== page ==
One million dead a year, 500 million with the disease, 2.5 billion people at risk: this is the malaria balance sheet in 2007. The distribution and seriousness of the disease depend on the pathogens and vectors involved, as well as environmental conditions. Of the four parasites (Plasmodium), only P. falciparum kills although the other three cause debilitating disease with regular relapses and recrudescence.
More than fifty species of Anopheles can fulfil the vector role which is essential in transmission of the parasite between human beings. Climatic factors (temperature and rainfall), the environment and biogeographical particularities dictate the distribution of anopheline species and determine transmission rates. This is why it makes sense to talk about the biodiversity of malaria. Today, more than 90 % of deaths from malaria occur in Tropical Africa which is home to only 10% of humanity.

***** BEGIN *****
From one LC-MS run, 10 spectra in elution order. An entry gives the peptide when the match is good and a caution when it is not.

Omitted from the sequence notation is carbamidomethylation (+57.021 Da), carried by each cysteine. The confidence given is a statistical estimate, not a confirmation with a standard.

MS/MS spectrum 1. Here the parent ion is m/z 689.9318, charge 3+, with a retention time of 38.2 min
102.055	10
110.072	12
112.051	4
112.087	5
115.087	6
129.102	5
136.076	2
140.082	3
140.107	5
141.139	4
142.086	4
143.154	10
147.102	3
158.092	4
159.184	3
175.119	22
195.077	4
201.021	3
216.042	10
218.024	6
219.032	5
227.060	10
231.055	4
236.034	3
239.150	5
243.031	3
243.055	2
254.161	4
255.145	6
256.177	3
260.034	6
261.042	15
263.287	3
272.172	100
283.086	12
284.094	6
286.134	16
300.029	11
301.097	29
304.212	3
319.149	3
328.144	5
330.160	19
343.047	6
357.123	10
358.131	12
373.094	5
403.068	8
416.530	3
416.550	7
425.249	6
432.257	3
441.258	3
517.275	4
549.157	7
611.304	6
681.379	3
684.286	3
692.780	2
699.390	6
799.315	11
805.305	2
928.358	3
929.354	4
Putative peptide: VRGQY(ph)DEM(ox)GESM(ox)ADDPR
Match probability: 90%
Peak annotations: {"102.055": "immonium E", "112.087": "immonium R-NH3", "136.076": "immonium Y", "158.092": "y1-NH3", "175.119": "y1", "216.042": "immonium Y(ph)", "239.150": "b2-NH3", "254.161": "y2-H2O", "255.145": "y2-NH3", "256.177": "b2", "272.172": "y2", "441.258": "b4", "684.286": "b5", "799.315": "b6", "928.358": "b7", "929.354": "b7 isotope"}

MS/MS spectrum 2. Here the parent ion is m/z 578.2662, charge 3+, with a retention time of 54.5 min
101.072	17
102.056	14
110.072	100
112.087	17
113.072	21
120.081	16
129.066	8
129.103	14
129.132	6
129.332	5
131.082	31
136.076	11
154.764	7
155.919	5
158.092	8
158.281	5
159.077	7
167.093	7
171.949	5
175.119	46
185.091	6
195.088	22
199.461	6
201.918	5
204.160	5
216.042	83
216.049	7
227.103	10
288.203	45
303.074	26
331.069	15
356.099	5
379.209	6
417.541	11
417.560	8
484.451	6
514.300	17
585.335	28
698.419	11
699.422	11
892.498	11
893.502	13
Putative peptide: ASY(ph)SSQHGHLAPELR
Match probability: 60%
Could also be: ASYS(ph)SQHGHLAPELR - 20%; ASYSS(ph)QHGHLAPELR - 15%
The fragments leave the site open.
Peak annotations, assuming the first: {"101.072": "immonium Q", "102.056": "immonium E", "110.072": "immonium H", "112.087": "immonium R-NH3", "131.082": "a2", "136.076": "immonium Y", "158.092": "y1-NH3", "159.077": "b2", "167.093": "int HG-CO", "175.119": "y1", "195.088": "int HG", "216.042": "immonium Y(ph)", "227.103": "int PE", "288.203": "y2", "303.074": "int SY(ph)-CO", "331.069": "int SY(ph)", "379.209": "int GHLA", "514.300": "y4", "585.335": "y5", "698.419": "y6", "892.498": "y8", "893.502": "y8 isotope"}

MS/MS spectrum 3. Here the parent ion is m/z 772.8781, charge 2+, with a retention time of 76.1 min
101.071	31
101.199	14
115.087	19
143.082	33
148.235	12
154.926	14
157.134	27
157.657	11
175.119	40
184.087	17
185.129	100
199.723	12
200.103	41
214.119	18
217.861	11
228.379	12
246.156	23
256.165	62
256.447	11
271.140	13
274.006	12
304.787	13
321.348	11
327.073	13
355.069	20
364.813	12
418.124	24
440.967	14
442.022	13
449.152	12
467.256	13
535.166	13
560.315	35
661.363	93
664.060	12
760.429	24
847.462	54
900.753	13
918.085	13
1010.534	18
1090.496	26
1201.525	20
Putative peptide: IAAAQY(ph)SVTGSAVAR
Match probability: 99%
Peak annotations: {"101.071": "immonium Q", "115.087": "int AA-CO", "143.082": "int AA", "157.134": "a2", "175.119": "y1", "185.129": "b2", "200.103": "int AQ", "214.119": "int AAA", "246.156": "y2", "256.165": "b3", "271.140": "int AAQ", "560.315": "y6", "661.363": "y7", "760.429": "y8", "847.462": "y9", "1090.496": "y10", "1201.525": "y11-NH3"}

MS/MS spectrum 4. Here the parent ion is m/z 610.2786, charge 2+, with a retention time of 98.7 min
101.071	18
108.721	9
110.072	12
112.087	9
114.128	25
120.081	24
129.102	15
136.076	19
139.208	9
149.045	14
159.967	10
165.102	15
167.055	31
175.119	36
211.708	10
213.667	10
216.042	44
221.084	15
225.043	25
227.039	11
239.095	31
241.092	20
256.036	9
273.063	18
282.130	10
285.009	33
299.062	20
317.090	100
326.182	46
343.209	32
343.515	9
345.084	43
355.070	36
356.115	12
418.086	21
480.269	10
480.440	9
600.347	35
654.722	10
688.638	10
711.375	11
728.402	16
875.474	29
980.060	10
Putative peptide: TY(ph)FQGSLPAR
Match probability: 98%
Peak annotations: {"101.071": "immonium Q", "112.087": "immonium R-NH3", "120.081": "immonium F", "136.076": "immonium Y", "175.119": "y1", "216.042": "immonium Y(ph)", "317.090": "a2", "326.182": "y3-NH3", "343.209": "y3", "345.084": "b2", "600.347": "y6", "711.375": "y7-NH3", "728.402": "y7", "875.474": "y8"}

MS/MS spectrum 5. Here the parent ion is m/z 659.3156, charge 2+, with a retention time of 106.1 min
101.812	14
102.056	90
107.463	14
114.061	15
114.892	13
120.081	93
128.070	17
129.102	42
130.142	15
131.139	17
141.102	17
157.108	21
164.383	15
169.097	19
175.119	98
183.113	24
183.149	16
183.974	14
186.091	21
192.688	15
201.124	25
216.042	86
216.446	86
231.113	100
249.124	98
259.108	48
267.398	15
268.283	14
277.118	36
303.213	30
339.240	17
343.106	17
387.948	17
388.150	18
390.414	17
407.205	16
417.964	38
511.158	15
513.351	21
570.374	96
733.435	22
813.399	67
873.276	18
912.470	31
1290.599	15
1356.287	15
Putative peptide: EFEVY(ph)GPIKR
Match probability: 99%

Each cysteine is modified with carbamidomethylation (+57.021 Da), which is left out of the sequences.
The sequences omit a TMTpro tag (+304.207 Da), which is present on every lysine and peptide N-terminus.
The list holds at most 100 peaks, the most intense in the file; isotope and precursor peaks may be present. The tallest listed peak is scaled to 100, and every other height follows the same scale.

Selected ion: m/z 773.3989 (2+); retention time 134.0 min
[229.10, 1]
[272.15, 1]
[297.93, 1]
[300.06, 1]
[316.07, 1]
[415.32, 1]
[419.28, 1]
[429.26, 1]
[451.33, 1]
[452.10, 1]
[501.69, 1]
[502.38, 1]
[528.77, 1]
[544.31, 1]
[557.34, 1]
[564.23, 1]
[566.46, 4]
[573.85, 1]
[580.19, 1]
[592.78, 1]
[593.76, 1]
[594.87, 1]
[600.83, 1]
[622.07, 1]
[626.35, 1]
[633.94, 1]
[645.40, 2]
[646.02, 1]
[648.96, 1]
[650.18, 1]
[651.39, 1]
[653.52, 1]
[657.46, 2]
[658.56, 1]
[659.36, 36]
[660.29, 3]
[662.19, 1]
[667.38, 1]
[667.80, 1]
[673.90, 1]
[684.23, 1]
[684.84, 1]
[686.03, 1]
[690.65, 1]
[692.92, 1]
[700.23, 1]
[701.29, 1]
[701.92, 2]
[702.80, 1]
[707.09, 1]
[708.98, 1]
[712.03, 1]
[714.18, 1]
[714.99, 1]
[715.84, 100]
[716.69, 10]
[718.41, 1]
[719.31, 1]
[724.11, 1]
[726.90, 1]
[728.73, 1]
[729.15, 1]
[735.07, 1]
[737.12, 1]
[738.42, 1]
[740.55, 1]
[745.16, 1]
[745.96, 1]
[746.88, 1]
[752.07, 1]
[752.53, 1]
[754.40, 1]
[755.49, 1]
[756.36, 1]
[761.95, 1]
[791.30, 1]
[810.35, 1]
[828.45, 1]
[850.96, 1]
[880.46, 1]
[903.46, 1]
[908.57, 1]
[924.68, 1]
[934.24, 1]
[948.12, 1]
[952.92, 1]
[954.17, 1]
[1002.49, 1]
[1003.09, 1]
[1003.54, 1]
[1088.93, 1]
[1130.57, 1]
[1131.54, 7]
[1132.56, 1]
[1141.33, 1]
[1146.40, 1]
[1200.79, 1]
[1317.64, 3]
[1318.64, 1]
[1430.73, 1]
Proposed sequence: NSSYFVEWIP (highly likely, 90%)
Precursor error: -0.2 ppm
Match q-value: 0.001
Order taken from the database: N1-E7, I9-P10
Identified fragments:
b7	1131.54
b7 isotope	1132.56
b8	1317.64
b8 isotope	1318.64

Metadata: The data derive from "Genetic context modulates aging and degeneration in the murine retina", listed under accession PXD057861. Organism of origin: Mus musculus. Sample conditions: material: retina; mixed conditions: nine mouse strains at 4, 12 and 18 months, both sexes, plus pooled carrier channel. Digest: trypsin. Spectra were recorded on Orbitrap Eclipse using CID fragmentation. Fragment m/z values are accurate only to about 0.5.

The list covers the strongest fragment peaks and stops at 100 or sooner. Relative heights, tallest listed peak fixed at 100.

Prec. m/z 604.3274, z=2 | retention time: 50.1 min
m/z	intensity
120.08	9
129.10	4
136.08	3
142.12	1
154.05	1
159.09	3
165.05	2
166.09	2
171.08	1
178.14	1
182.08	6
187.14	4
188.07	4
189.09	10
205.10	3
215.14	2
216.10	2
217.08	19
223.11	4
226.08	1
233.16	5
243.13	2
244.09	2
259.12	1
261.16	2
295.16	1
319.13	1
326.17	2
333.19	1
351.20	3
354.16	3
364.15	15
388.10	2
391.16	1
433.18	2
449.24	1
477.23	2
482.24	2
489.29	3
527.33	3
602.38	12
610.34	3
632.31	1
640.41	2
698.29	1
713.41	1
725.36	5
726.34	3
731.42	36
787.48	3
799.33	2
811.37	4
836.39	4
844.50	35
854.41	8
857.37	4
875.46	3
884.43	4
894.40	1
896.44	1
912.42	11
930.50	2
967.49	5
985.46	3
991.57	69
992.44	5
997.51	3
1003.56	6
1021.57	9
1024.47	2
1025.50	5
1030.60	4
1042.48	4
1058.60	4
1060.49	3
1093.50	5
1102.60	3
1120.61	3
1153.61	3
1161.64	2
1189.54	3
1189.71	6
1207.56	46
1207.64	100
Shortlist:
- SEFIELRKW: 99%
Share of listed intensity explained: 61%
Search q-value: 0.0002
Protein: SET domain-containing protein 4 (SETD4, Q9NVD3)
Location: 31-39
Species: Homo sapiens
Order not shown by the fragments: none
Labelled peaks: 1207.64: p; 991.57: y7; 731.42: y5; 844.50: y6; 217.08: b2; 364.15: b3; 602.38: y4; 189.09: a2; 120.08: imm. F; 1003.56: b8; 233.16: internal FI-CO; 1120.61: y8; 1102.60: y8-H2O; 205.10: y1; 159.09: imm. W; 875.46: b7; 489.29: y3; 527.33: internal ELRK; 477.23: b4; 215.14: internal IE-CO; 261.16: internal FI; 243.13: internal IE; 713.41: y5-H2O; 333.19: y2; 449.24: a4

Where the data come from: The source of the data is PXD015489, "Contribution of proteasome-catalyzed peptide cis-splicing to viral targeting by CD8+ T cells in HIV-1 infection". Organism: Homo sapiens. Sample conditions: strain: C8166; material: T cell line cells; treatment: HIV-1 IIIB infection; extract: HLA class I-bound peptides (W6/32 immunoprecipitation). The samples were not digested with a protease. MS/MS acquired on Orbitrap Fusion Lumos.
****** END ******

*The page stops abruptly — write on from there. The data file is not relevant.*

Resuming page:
Every 30 seconds a child dies from malaria. This continent harbours the most effective vectors (An. gambiae and An. funestus, in particular) and the climate is highly conducive to transmission of the disease. Severe malaria is also seen in forest foci in Southeast Asia, Papua-New Guinea and the Amazon. In the rest of the tropical and subtropical world, P. vivax and/or P. malariae cause less severe disease.